The hype over Fashion Week and Academy Award fashion choices has passed. That leaves us with those who are often the afterthought of the style scene: men. Now, they have an opportunity to scrape the blandness and timidness from their personal style.
Where women dominate the fashion scene, you’d think that men have no interest in it – And that’s often true. But, according to a woman who has been helping to clothe men at a British-themed boutique that’s inside a national retailer, some men are clueless about dressing up or dressing for work.
I went shopping for shirts that would be welcome in business circles but also make me stand out as distinctive. My wallet is tight. In my less than $70 range I found only the typical and timid choices: white and blue shirts with pointed down collars. I sought spread collars that would deemphasize my skinny frame. If you are a man who is self-possessed, sees meager value in dressing to fit in then a place where conformity is prized is the wrong one place to hope to find department stores that carry daring clothes.
When I passed a British boutique that’s housed within a nationally known retailer in downtown Minneapolis I met a young woman who asked if she could help. With my sartorial ambition, I asked her why so many men make the safest, most conservative choices instead of those that distinguish them.
The candor of her response was novel: “I think that some men are afraid to dress well because they don’t wanna be mistaken for gay, and have men flirt with them,” Michaela said.
Then after having been pressed to elaborate, she said that the Millennials in Minnesota are a very different generation, and haven’t been taught to dress up. I don’t wanna generalize, and I don’t wanna say all men, because I don’t think all men are like that,” Michaela said. “But if a guy comes in I will ask him ‘is pink is a color he’d wear for a dress shirt”. Maybe he’ll say ‘yes’. I still have to preface the situation with… ‘would you do a pink, would you do a paisley, would you do a floral?’ And I ask these questions because I’ve learned to”, Michaela said.
Even though this essay is about men’s style and them dressing to make memorable first impressions, women also wear clothing that makes you want to knock your head against a brick wall.
“Oh, my god. My husband and I were driving home and… So we’re at a stop light and to the right of us there’s a bus stop for the #10. And it’s dark out. And this woman is smoking a cigarette. She has her coat on. Underneath she has her hoody. But she has these pajama pants on…tucked into her boots, and then she has a pale pink hoody to match.”
“And Rob (her husband) was like, ‘Oh, my god, when did it become acceptable to wear pajamas in public?’” And I went ‘yeah, you’re right’. And he’s a man. Doesn’t have to dress up for his job. But he clearly gets it. You know.”
Speaking generally, and avoiding judgment, “I also wanna say where are people’s priorities? I get it: Not everyone can afford to dress up..,” she said.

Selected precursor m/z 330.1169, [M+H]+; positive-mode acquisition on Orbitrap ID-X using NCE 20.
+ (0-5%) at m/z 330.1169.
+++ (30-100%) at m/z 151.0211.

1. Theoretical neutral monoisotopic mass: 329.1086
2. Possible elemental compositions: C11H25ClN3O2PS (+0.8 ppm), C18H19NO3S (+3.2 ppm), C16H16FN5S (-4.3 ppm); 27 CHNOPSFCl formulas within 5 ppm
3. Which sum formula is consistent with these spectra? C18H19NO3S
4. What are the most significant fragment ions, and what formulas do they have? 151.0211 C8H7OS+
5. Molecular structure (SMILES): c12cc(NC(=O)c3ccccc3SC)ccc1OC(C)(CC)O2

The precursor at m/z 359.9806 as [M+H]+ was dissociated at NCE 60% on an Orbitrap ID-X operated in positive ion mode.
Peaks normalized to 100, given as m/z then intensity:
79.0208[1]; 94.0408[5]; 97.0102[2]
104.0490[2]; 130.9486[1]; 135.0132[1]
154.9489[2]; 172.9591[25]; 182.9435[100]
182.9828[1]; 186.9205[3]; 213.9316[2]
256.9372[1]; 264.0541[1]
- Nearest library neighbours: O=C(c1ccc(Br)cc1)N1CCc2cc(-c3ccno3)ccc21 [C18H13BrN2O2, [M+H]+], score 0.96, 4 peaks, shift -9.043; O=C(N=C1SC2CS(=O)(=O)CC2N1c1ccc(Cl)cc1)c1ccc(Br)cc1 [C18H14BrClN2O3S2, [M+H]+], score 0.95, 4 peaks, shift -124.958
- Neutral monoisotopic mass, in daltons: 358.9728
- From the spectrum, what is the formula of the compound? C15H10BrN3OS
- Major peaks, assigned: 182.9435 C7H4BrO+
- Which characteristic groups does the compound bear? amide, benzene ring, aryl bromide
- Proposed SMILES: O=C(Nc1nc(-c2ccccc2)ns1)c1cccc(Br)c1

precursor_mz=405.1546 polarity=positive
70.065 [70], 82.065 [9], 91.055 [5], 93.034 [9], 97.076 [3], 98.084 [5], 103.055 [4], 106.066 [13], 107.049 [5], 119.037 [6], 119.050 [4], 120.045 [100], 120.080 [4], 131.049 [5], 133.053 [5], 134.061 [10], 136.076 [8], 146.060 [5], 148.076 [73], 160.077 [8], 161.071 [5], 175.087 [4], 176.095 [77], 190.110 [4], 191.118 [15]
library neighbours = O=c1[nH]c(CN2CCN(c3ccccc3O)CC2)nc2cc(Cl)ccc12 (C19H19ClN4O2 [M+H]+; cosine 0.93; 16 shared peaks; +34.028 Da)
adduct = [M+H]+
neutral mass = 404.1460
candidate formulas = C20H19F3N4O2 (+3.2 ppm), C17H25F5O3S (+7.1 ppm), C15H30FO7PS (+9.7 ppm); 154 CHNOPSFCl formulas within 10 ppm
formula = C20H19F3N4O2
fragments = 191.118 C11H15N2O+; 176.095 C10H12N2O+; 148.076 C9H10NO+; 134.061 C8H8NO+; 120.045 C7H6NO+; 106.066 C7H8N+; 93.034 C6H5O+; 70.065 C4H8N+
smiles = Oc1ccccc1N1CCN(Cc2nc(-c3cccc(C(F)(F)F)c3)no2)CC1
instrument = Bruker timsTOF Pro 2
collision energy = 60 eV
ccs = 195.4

At some point during the conversation, she mentioned Pantones, and the Color of the Year. These being news, you have to ask a couple of questions: What is Pantones? What is the Color of the Year. If those are work-a-day words for you then you’re one up on this essayist.
Pantones is a paint company. What is the Color of the Year? Michaela said that any paint company can chose a Color of the Year. But just because a paint company chooses a color to emphasize for the year, who are they say what color you should wear?
Her answer was solid: Because we have been, and historically they’ve been right on the money. I was talking about that Marsala color. These bright colors that are making a statement, and then you have something you would not expect.
Knowing about Pantone, why should men both younger and older care to know what Pantone is or what the Color of the Year is? “Men should know stylistically what’s going on in the world? The more you now about a color and how it works with you, she said.”
The hype over Academy Awards fashion emphasize women’s style. That’s because most men simply take a typical route by wearing something that is suitable, but not sensual: a typical tuxedo. Some of those men who attended the Academy Awards ventured beyond that banal black tuxedo; for some of them it was a success, for some not, and still others (Jared Leto) it was debatable. The Los Angeles Times reported on those choices.
The star of Selma, David Oyelowo, wore tuxedo, yes. But what color was it? Black? No. White? No. It was Marsala. What’s that? It’s a shade of red. While Pantone may not admit to it, burgandy is synonymous. Mr. Oyelowo’s choice was dapper, daring and smart. And it complimented his brown skin.
Michaela saw a photo of him from the red carpet. Did it work? “Definitely, I think like a deeper jewel tone. It’s beautiful. I think it’s fun. I like how the vest and bowtie are set of just a little bit. A shade lighter, a shade richer.”
Using Pantone’s Color of the Year worked phenomenally with his skin color. That’s one reason why anyone who wears clothes should care about how they make them look, and needs to appreciate which colors flatter their skin, eye and hair colors.
But how doe the guy whose friends cling to college-age wardrobe, and who believes fashion is a code he can’t break? Well, dress for the occasion. But up a notch. Dress more smartly. Dress to make yourself feel a cut above the rest.